Ah yes! I have been meaning to write about this and this is the perfect time. *Rubs hands together, rolls sleeves, ready to dig in!* The folks over at The Times and THR.Esq., among many, announce that ex-USDA employee Shirley Sherrod just filed suit against political blogger Andrew Breitbart for defamation among the various causes of action(s) pled in her complaint. THR,Esq.also referenced a quick analysis authored by one of their legal correspondents Matt Belloni. Here is what Belloni had to say last year when the news broke out:
“Shirley Sherrod says she’s going to sue blogger Andrew Breitbart for posting a video clip of one of her speeches that purported to show she was racist. We’re not sure we see the point. Even if she can show she was defamed and/or portrayed in a false light, and even if she can show that Breitbart acted with actual malice (a tough hurdle), what can she possibly win in court? She was offered back her job at the USDA, which undercuts any damages claim. It’d be a PR victory, but she’s already won that battle.”
Belloni makes some very valid arguments. Also, as an aside, this case is very important because it really is where we begin seeing social media meet the law. Do the same rules apply to social media users, in this case bloggers, as it does our traditional definitions of a journalist? How far are we willing to extend the definition? Should bloggers include fans on twitter or Facebook? I wonder if you are a fan of a star on twitter and you are ticked off about his/her behavior and say something really bad and false. If you hit the tweet button and it is published and retweeted gazillion times, are you liable for your statements? How does the law handle new media? Either way, while you ponder as I do, often, many of the legal nuances and issues in our interesting world, let’s delve into the matter at hand, shall we?
What Law Applies?
The “Legal speak” Brought to the Forefront
Defamation: To win her claim here, Sherrod has to show:
1) Breibart made a statement .
2) The statement adversely affected Sherrod’s reputation. How do we know this? The White House called and fired her “forced resignation”! Let’s not get into how reactionary and downright ridiculous that firing was. Like, no due process? Are you kidding? To add insult to injury, the NAACP distanced itself from Sherrod and the list goes on.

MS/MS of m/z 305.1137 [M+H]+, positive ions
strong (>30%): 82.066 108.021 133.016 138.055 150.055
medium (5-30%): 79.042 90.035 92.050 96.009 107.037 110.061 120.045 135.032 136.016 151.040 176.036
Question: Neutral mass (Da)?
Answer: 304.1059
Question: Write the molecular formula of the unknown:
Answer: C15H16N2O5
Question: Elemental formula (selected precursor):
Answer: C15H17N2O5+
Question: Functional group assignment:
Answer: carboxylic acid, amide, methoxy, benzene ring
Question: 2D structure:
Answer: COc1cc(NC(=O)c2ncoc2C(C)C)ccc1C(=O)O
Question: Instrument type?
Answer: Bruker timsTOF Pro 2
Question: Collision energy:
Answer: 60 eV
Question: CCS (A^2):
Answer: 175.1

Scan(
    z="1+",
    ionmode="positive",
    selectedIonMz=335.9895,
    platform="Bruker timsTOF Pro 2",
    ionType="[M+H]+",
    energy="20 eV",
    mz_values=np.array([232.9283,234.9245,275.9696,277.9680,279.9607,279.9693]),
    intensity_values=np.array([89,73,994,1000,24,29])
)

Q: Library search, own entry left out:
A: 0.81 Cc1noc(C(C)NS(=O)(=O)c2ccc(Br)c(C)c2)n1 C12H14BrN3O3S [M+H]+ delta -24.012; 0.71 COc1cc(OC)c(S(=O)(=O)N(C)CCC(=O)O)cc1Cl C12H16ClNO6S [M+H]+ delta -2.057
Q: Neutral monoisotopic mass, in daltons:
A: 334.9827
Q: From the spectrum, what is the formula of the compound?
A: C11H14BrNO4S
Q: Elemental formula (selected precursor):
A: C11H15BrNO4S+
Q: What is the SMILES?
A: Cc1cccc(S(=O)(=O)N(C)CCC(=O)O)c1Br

3) The statement was defamatory and was about Sherrod;
4) The defamatory statement was published to a third party, the world (www);
5) Breibart’s statements caused damage to Ms. Sherrod’s reputation.
Now ordinarily, if Sherrod was the “average Jane,” her lawyer(s) would pack their bags and go home because they have done their job. BUT, since we are dealing with a public figure/OR a person in a position that involves the “public concern;” this means Sherrod has to prove the statement was actually FALSE; AND the false statement was the FAULT of Breibart.
Malice: Belloni notes Sherrod would have a tough hurdle with the malice element if she sued. As a public figure or a person involved in matters of public concern, Sherrod must prove “malice” as one of the elements of a defamation claim. The UNITED STATES SUPREME COURT (drum roll for the justices in DC) has set a very high bar for showing malice where we have a public figure/persons like Sherrod whose position involves that of “public concern.”
The Supreme Court essentially has said , “look, Sherrod you have to show “clear and convincing” (the standard is as high as a ‘beyond a reasonable doubt’ standard in criminal law) proof that the statement Breitbart made was made with malice.” See why Belloni says, why bother suing?
How do Your Prove Malice?
A seminal (that means in lay terms we lawyers quote the living daylights out of the case in litigation) case that speaks to the elements of malice is New York Times v. Sullivan. Decided by the Supreme Court, the case essentially said, “look, you can’t just waltz into court as a public figure and claim malice. You are a public figure. People will “hate” on you. Deal with it. If you still insist on your claim, then you have to show:
1) that the defendant had knowledge that the statement made about you was false; OR
2) the defendant had a reckless disregard as to the truthfulness or falsity of statements he made about you.
This element is very tough to prove. Seriously, it is not as easy as screaming *in a Tom Cruise A Few Good Men voice,* “HE WAS RECKLESS!” Nope! Sherrod has to show that when Breitbart was going to blog and make the statements he did about her, he entertained serious doubts that his statements were true. If you are thinking, “HE WAS HATEFUL, AND EVIL AND WANTED TO HURT AND DID HURT HER, LIKE REALLY BAD!” Too bad, so sad.
So what to do, what to do. Why sue?
You sue, if you are Sherrod, as a matter of principle. It is not always about the money. Also, regarding the PR end Belloni mentions, I am not so sure I’d call that a win. Either way, she is now this stigmatized “racist” who was later exonerated, something she has to live with for the rest of her life. *Yes, we get dramatic because it is that dramatic. There will/should be “controlled” yelling in front of the jury!*
Other causes of actions by the way I would not be surprised if her attorney(s) add in the complaint are Intentional Infliction of Emotional Distress (IIED) and Negligent Infliction of Emotional Distress. With the IIED if she can meet her burden and prove her case, then she can also seek PUNITIVE (i.e punish him) damages.
Let’s see how this one turns out!
Fashionentlaw™ is the brainchild of Uduak Oduok (Ms. Uduak), an ex-fashion model and industry veteran turned Fashion and Entertainment lawyer. The law blog discusses hot topics in pop culture arising primarily out of the fashion industry.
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